3 Table 1. Template category and scale for leaf area assessment of different grape cultivars Mean leaf size (in 2 ) for each of six template categories Category Circle diameter (in) Chardonnay Gewürztraminer Merlot Pinot gris Pinot noir Riesling Mean ¼ ¼ ½ ¼ Step 2: Identify your reference vines Before starting measurements in your vineyard, identify your reference vines where you will obtain leaf area data. A minimum of 20 to 30 vines should be measured in a given vineyard block. This can be done by selecting three locations in the vineyard or a given block and flagging 10 consecutive vines in each location (10 vines x 3 areas = 30 vines total). Alternatively, you may choose to sample 5 consecutive vines in 5 different locations in your vineyard (5 x 5 = 25 vines). In either case, you should measure a minimum of 20 vines per vineyard block. From our research, we have found that a minimum of 20 measurements are needed to determine differences based on this leaf area template. Be sure you make note of the vine rows and locations to be measured in your notes and on your vineyard map. It is best to flag the trunk of the vines to be measured for easy identification in the block (Figure 3). It is important to know areas in the vineyard where there are specific growth concerns when outlining your sampling areas. Reference vine sections should be positioned spatially throughout the vineyard block and include separate sampling locations for these variable areas Figure 3. Flagging trunks of reference vines with plastic flagging tape helps in identifying these vines for later measurements. (Photo: Patricia A. Skinkis, Oregon State University) 3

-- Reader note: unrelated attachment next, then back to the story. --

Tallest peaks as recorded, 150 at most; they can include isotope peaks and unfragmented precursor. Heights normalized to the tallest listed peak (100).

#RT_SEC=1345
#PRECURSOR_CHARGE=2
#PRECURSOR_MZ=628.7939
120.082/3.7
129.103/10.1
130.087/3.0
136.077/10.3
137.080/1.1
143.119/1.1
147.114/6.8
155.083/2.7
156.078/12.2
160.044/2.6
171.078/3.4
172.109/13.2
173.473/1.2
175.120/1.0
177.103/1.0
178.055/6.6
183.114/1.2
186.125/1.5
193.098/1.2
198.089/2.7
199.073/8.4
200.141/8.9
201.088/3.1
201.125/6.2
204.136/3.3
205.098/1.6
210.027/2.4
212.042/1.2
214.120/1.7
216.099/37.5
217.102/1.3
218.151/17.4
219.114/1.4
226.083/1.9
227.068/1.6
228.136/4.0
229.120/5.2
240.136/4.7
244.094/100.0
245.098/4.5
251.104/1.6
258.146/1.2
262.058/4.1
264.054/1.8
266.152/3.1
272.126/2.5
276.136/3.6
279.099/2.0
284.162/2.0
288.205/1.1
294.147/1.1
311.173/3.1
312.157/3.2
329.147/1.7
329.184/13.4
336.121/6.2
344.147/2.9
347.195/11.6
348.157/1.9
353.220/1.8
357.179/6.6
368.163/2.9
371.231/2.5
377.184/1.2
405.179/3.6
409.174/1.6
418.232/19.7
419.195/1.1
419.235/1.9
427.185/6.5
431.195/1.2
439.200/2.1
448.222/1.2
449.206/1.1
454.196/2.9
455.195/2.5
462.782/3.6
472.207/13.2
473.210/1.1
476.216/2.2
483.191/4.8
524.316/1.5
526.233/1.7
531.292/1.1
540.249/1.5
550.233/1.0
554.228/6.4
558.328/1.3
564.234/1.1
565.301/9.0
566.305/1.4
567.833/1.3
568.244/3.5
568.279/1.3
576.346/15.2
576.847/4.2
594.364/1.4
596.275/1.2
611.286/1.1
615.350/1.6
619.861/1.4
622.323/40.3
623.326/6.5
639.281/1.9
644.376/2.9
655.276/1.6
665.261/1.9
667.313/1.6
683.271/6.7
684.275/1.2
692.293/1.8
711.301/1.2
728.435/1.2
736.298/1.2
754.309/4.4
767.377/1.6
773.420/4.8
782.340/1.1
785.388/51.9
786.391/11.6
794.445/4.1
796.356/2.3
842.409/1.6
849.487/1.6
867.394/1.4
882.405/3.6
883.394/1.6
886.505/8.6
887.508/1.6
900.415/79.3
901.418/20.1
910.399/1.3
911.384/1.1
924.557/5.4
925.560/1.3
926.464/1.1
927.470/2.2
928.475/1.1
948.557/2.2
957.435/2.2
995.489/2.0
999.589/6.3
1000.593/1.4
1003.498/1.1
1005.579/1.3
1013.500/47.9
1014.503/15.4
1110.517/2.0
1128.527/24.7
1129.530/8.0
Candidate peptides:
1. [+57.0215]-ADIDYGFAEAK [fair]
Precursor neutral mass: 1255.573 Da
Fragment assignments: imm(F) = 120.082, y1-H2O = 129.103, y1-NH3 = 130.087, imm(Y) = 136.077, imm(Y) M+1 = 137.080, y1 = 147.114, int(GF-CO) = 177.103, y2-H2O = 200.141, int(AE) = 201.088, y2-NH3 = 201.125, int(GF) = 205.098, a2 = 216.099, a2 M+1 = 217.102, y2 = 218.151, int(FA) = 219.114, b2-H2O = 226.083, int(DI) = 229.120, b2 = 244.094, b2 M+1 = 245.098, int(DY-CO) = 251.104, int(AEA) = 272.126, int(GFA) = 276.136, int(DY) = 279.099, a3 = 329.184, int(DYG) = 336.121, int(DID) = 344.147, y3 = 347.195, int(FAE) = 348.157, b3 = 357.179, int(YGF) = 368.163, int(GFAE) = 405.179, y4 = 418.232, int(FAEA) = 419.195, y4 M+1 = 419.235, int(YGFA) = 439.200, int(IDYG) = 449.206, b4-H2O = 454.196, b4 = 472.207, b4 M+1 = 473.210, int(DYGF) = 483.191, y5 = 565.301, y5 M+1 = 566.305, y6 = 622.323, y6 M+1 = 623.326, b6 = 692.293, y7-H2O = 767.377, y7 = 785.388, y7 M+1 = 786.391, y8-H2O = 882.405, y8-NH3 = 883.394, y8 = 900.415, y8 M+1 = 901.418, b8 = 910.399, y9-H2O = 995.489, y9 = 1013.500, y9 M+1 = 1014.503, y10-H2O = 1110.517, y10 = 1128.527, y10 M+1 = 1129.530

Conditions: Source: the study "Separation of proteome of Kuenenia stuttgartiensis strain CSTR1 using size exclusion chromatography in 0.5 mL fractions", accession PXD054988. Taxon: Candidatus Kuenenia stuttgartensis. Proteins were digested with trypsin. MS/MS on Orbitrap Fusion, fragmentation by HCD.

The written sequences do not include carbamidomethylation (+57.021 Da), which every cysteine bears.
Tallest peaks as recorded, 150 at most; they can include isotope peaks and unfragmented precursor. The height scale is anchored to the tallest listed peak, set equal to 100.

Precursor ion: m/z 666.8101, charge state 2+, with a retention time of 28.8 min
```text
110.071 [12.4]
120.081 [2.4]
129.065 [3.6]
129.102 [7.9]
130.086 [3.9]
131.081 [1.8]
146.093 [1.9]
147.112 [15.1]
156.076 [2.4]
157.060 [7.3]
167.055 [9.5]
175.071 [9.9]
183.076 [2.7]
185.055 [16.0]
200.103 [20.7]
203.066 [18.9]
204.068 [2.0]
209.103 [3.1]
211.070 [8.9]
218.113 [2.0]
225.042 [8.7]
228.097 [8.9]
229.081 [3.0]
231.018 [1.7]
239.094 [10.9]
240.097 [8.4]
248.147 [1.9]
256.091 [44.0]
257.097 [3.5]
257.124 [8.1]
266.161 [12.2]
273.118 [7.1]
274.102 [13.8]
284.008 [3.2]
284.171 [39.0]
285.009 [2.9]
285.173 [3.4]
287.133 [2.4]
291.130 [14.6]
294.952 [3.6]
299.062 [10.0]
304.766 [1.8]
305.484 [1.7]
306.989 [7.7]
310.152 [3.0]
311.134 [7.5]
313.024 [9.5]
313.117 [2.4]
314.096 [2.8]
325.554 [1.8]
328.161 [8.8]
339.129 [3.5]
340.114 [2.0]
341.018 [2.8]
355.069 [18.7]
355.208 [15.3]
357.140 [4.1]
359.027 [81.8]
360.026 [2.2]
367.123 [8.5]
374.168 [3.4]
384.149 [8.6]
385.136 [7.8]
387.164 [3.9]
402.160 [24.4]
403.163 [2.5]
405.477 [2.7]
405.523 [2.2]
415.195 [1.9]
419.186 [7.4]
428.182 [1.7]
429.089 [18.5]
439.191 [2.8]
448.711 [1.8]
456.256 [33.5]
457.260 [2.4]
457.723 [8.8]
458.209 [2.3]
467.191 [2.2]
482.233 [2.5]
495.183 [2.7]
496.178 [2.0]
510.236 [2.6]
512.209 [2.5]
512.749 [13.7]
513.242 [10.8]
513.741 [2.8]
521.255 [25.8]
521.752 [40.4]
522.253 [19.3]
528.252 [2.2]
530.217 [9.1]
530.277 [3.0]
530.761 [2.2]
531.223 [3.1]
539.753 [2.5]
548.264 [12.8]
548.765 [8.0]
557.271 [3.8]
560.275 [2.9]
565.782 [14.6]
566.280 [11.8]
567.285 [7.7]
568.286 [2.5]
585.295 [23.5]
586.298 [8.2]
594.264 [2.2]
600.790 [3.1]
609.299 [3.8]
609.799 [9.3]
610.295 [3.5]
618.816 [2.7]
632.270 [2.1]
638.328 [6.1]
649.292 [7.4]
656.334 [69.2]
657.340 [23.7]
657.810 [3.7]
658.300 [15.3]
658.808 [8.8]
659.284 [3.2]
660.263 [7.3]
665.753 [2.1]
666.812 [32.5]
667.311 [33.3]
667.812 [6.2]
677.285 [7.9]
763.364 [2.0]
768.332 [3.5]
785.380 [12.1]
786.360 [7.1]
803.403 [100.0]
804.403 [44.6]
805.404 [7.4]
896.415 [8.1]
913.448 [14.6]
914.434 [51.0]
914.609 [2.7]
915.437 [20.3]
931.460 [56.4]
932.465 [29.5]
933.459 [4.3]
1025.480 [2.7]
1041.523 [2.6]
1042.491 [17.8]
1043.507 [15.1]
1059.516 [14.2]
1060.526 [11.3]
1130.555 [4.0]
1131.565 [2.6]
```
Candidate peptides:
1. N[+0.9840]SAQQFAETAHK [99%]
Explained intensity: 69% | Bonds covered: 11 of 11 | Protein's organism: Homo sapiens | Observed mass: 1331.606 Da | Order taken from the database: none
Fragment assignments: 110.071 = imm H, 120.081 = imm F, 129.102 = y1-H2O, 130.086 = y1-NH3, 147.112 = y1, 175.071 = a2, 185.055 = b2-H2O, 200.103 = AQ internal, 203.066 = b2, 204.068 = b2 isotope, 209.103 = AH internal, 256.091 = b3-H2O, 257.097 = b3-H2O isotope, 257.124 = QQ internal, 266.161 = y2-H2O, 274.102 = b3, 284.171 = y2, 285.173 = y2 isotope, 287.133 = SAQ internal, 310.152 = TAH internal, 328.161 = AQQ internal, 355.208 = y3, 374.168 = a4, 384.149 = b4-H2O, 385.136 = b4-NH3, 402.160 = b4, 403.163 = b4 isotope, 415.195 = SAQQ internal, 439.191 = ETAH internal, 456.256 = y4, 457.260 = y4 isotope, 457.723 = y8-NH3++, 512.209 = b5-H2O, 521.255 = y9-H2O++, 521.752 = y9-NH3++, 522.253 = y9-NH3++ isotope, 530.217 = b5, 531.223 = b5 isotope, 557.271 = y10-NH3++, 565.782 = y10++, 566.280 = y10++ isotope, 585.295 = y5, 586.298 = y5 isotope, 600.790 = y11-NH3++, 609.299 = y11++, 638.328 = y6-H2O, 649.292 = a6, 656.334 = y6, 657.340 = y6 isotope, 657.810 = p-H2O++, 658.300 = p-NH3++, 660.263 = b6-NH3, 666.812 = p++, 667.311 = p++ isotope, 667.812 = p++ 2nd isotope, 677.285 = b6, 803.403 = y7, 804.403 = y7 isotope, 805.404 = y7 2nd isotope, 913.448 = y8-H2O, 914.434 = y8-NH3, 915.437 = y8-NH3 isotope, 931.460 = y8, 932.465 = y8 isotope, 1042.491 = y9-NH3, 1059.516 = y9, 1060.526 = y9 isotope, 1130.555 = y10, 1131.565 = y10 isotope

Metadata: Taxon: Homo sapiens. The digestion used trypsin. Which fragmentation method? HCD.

4 Figure 4. An example of a vineyard map where reference vine sections are identified with an X. This map represents large vineyard blocks where sections are distributed spatially throughout each vineyard block to capture the variability. Because of the larger vineyard size, the vineyard manager chose to use five 5-vine sections to estimate the leaf area across the vineyard. Samples are taken within the weak areas of each block and noted as separate from healthy areas. (See Figure 4 for an example). In some cases, you may not know that there are areas with growth differences until you begin monitoring your blocks more closely, and you can use sampling results to assign a value to your observations on the vineyard map. Once you begin management of these problem areas, annual measurements of the same vines will help you identify if your management practices have altered vine size and productivity. It is important to return to your reference vines for other key measurements (i.e. yield and pruning weights) throughout the year and in subsequent years to track how your management practices are impacting vine growth or yield. When identifying reference vines, do not choose end vines or edge rows as these vines are often more vigorous than the remainder of the vineyard block. template. Avoid measuring shoots that arise from renewal spurs or the head of the vine as these shoots can often be larger and longer than the average shoots on the vine. 3. Start by measuring the shoot length with the flexible measuring tape and recording it on your data sheet. Be sure to record units that you are using in your data sheet. 4. Next, use the template to match each leaf on the shoot to the respective category, making sure to center the leaf on the best-fitting circle (Figure 5) rather than putting the base of the petiole on the point where all concentric circles meet. Record a tally on the data sheet for the number of the category that best Step 3: Measure leaf area Use the reference vines that you identified in Step 2 to measure leaf area. You will not measure all leaves on a given vine but rather one selected shoot within each vine on each of your reference vines. The data will then be used to calculate average vine leaf area. 1. Count the number of shoots on each reference vine and record on your data sheet. This information is needed for the final calculation of vine leaf area. 2. Randomly select one normal-looking shoot on each reference vine to measure leaf area using the Figure 5. When measuring the size of each leaf, center the whole leaf on the respective circle to determine size as shown. The circle that best fits the leaf size should be recorded on the data sheet. For example, the leaf shown above should be recorded as a category 2 leaf. (Photo: Patricia A. Skinkis, Oregon State University) 4